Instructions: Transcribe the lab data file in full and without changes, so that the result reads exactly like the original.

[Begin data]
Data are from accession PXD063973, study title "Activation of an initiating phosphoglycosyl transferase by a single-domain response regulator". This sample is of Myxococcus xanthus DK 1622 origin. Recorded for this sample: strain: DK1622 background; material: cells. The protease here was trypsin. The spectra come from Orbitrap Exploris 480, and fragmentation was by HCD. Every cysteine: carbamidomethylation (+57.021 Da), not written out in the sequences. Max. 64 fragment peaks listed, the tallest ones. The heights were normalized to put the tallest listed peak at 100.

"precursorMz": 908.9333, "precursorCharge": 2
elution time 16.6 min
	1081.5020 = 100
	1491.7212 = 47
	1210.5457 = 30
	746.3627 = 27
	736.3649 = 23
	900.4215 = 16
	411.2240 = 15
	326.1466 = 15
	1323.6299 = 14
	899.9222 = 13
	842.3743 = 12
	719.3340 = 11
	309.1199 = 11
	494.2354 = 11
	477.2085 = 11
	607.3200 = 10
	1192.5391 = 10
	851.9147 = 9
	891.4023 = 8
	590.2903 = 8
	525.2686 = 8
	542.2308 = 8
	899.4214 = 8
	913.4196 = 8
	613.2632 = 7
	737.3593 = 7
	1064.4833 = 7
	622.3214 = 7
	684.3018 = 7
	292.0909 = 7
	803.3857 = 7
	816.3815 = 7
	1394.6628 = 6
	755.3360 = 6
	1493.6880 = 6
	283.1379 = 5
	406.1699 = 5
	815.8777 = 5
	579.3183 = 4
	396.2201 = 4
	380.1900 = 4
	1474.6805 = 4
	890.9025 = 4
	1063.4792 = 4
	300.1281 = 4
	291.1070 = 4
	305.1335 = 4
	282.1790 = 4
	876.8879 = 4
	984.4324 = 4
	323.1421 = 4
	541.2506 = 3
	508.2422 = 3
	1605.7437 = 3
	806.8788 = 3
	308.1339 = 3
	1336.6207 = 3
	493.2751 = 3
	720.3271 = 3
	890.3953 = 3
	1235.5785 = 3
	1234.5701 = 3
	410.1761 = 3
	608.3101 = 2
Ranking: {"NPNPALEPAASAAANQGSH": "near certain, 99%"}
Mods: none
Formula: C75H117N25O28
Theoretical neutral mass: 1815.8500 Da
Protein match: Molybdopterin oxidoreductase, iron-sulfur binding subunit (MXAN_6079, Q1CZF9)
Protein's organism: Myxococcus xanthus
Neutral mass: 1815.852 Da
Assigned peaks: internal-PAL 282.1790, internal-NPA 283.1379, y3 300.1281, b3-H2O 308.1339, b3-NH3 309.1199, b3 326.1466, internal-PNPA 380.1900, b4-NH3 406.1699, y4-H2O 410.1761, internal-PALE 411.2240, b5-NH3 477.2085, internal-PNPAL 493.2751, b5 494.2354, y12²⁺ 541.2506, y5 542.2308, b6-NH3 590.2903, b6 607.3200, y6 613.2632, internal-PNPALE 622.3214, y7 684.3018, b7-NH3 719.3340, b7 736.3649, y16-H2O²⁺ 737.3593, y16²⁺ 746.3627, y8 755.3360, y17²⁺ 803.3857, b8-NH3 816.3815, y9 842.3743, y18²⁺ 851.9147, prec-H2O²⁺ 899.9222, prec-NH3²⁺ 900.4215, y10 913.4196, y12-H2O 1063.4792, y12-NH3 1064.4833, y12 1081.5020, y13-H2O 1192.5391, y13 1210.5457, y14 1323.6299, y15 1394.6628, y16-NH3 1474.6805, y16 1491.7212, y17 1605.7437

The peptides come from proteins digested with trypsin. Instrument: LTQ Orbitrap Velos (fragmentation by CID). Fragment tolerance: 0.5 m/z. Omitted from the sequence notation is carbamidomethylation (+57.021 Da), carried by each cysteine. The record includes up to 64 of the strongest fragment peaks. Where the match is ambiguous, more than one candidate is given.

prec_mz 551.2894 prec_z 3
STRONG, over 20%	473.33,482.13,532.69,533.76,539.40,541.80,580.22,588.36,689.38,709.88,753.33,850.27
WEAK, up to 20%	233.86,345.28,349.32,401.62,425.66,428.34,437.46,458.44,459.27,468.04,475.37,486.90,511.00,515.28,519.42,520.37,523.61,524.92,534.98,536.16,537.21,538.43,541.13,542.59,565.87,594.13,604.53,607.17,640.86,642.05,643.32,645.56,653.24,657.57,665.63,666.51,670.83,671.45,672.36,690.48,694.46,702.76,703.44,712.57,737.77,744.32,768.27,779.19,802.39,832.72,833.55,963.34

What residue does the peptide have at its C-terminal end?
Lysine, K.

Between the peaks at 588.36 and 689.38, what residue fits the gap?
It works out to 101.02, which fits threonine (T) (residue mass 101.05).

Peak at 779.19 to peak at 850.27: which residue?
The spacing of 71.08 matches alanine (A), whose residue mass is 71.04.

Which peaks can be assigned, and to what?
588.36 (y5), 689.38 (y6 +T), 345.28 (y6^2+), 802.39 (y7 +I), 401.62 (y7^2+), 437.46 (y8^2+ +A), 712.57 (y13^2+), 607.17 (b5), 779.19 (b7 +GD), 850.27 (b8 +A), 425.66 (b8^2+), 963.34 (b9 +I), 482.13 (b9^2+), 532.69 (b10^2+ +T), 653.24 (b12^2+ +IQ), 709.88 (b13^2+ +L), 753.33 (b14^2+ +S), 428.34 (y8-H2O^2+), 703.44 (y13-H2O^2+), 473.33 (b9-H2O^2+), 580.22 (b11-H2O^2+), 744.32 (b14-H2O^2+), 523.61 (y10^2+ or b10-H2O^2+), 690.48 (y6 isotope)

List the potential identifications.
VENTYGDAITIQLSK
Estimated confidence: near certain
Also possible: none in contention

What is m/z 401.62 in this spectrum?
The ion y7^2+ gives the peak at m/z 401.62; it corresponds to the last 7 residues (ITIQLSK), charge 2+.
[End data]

Data are from accession PXD063973, study title "Activation of an initiating phosphoglycosyl transferase by a single-domain response regulator". This sample is of Myxococcus xanthus DK 1622 origin. Recorded for this sample: strain: DK1622 background; material: cells. The protease here was trypsin. The spectra come from Orbitrap Exploris 480, and fragmentation was by HCD. Every cysteine: carbamidomethylation (+57.021 Da), not written out in the sequences. Max. 64 fragment peaks listed, the tallest ones. The heights were normalized to put the tallest listed peak at 100.

"precursorMz": 908.9333, "precursorCharge": 2
elution time 16.6 min
	1081.5020 = 100
	1491.7212 = 47
	1210.5457 = 30
	746.3627 = 27
	736.3649 = 23
	900.4215 = 16
	411.2240 = 15
	326.1466 = 15
	1323.6299 = 14
	899.9222 = 13
	842.3743 = 12
	719.3340 = 11
	309.1199 = 11
	494.2354 = 11
	477.2085 = 11
	607.3200 = 10
	1192.5391 = 10
	851.9147 = 9
	891.4023 = 8
	590.2903 = 8
	525.2686 = 8
	542.2308 = 8
	899.4214 = 8
	913.4196 = 8
	613.2632 = 7
	737.3593 = 7
	1064.4833 = 7
	622.3214 = 7
	684.3018 = 7
	292.0909 = 7
	803.3857 = 7
	816.3815 = 7
	1394.6628 = 6
	755.3360 = 6
	1493.6880 = 6
	283.1379 = 5
	406.1699 = 5
	815.8777 = 5
	579.3183 = 4
	396.2201 = 4
	380.1900 = 4
	1474.6805 = 4
	890.9025 = 4
	1063.4792 = 4
	300.1281 = 4
	291.1070 = 4
	305.1335 = 4
	282.1790 = 4
	876.8879 = 4
	984.4324 = 4
	323.1421 = 4
	541.2506 = 3
	508.2422 = 3
	1605.7437 = 3
	806.8788 = 3
	308.1339 = 3
	1336.6207 = 3
	493.2751 = 3
	720.3271 = 3
	890.3953 = 3
	1235.5785 = 3
	1234.5701 = 3
	410.1761 = 3
	608.3101 = 2
Ranking: {"NPNPALEPAASAAANQGSH": "near certain, 99%"}
Mods: none
Formula: C75H117N25O28
Theoretical neutral mass: 1815.8500 Da
Protein match: Molybdopterin oxidoreductase, iron-sulfur binding subunit (MXAN_6079, Q1CZF9)
Protein's organism: Myxococcus xanthus
Neutral mass: 1815.852 Da
Assigned peaks: internal-PAL 282.1790, internal-NPA 283.1379, y3 300.1281, b3-H2O 308.1339, b3-NH3 309.1199, b3 326.1466, internal-PNPA 380.1900, b4-NH3 406.1699, y4-H2O 410.1761, internal-PALE 411.2240, b5-NH3 477.2085, internal-PNPAL 493.2751, b5 494.2354, y12²⁺ 541.2506, y5 542.2308, b6-NH3 590.2903, b6 607.3200, y6 613.2632, internal-PNPALE 622.3214, y7 684.3018, b7-NH3 719.3340, b7 736.3649, y16-H2O²⁺ 737.3593, y16²⁺ 746.3627, y8 755.3360, y17²⁺ 803.3857, b8-NH3 816.3815, y9 842.3743, y18²⁺ 851.9147, prec-H2O²⁺ 899.9222, prec-NH3²⁺ 900.4215, y10 913.4196, y12-H2O 1063.4792, y12-NH3 1064.4833, y12 1081.5020, y13-H2O 1192.5391, y13 1210.5457, y14 1323.6299, y15 1394.6628, y16-NH3 1474.6805, y16 1491.7212, y17 1605.7437

The peptides come from proteins digested with trypsin. Instrument: LTQ Orbitrap Velos (fragmentation by CID). Fragment tolerance: 0.5 m/z. Omitted from the sequence notation is carbamidomethylation (+57.021 Da), carried by each cysteine. The record includes up to 64 of the strongest fragment peaks. Where the match is ambiguous, more than one candidate is given.

prec_mz 551.2894 prec_z 3
STRONG, over 20%	473.33,482.13,532.69,533.76,539.40,541.80,580.22,588.36,689.38,709.88,753.33,850.27
WEAK, up to 20%	233.86,345.28,349.32,401.62,425.66,428.34,437.46,458.44,459.27,468.04,475.37,486.90,511.00,515.28,519.42,520.37,523.61,524.92,534.98,536.16,537.21,538.43,541.13,542.59,565.87,594.13,604.53,607.17,640.86,642.05,643.32,645.56,653.24,657.57,665.63,666.51,670.83,671.45,672.36,690.48,694.46,702.76,703.44,712.57,737.77,744.32,768.27,779.19,802.39,832.72,833.55,963.34

What residue does the peptide have at its C-terminal end?
Lysine, K.

Between the peaks at 588.36 and 689.38, what residue fits the gap?
It works out to 101.02, which fits threonine (T) (residue mass 101.05).

Peak at 779.19 to peak at 850.27: which residue?
The spacing of 71.08 matches alanine (A), whose residue mass is 71.04.

Which peaks can be assigned, and to what?
588.36 (y5), 689.38 (y6 +T), 345.28 (y6^2+), 802.39 (y7 +I), 401.62 (y7^2+), 437.46 (y8^2+ +A), 712.57 (y13^2+), 607.17 (b5), 779.19 (b7 +GD), 850.27 (b8 +A), 425.66 (b8^2+), 963.34 (b9 +I), 482.13 (b9^2+), 532.69 (b10^2+ +T), 653.24 (b12^2+ +IQ), 709.88 (b13^2+ +L), 753.33 (b14^2+ +S), 428.34 (y8-H2O^2+), 703.44 (y13-H2O^2+), 473.33 (b9-H2O^2+), 580.22 (b11-H2O^2+), 744.32 (b14-H2O^2+), 523.61 (y10^2+ or b10-H2O^2+), 690.48 (y6 isotope)

List the potential identifications.
VENTYGDAITIQLSK
Estimated confidence: near certain
Also possible: none in contention

What is m/z 401.62 in this spectrum?
The ion y7^2+ gives the peak at m/z 401.62; it corresponds to the last 7 residues (ITIQLSK), charge 2+.